László Sujtó is the Hungarian editor of the Hungarian Review, a publication on various historical and cultural topics related to the Magyar nation and its surroundings. He is also a professor and translator, fluent in French, English, and (of course) Hungarian. In this interview, he explains a bit more about his work with the review journal and academic translation in general.
Question: What is the Hungarian Review? Who is the target reader?
Hungarian Review is a bi-monthly journal intended for those who are interested in Hungarian and Central European political, economical, social, cultural and minority issues. Although the Review is edited in Budapest, it is our policy to publish in every issue articles written by journalists, political analysts and writers from the neighbouring countries.
[Note: Just to whet your appetite, the March issue of this publication included such articles as “Balkanist Discourse and its Critics,” “Why Europe Needs a First Amendment,” and “Budapest Illuminated.” There was also a beautifully illustrated section on the art of Peter Meller, and an interview with the Hungarian State Secretary for Foreign Affairs. Quite a mix!]
Q: How are the articles chosen for inclusion in the journal?
We choose the articles to be published on the basis of their quality. When we want to publish something on a special occasion (i.e. the anniversary of a historical event or a distinguished artist or writer), we call for the contributions of the best known specialists.
Q: If the original article is in Hungarian, how do you go about translating it to English? What does the process look like, and who are the actors?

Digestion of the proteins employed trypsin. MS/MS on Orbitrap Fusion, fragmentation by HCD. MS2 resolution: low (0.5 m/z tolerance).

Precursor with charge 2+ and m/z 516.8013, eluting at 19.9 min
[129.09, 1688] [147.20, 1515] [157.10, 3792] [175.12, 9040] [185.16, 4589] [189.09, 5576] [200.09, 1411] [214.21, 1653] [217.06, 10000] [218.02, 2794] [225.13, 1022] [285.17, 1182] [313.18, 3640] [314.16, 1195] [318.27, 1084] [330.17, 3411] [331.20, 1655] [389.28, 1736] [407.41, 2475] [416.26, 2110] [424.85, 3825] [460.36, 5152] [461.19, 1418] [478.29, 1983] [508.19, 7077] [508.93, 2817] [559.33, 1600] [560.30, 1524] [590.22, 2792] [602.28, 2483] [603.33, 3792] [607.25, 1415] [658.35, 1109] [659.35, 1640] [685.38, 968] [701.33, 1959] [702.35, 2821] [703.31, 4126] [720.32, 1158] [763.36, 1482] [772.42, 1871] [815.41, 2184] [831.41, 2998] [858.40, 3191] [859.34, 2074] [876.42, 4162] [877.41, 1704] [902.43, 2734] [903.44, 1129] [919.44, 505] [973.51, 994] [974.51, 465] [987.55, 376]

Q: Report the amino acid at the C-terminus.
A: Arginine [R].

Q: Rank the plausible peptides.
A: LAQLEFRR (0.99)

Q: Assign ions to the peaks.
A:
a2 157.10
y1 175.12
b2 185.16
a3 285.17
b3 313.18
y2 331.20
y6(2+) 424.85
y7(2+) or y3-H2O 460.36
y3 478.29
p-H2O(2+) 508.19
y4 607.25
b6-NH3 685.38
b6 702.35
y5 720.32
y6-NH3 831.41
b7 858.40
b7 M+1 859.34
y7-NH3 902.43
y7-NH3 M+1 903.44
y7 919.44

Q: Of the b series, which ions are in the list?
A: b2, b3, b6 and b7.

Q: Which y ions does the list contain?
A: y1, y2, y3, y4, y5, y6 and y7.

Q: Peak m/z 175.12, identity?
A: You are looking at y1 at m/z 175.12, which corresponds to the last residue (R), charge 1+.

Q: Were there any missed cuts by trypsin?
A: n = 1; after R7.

Some of our translators are native English speakers having a good command of the Hungarian language; others are Hungarians born and brought up in the US; again others are Hungarians having lived long years in Britain or America, or having acquired an excellent mastery of the English language in Hungary. They usually have two weeks to accomplish the translation of 8–12 page-long texts. My duty is to control the accuracy of the translation. Then the text goes to our English copyeditor, who introduces further amendments. The final version is read three times by the editor in chief, the English editor and myself before publication.
Q: How does academic translation differ from other types of translation?
Academic translation is different from literary translation insofar as the translator must primarily focus on the exact rendering of the conceptual apparatus employed in the original and the train of thoughts of the author. But there are scholarly texts having literary qualities too; in this case the task of the translator is often more difficult than that of a translator of belles-lettres.
Q: I’d like to take a moment to say how beautiful the printed copies of this journal are. Who is the printer? How can readers get a copy for themselves?
Thank you for your words of appreciation concerning the material quality of our Review. Art historian Mária Illyés and editorial manager Ildikó Geiger deserve credit for the quality of the illustrations.
If someone wishes to get a copy of one of our previous editions, the best way is to write to our Circulation and Subscriptions Manager Violetta Ibolya Dán (firstname.lastname@example.org). She will be happy to help.
Q: Is there anything else you’d like to mention related to the publication?
I hope that our Review helps readers in remote countries to know and understand better the present concerns, the history, and the cultural heritage of Hungarians and other Central European nations. I hope that some of our articles incite some readers to search for additional information on certain topics and to be acquainted with the extremely diverse and multifaceted literature of this European region.
We are very grateful for the interest you take in the circulation of our periodical.
Thank you, László, for sharing your thoughts and information on this journal! Readers, if you’d like to see more, you can visit their website at www.hungarianreview.com.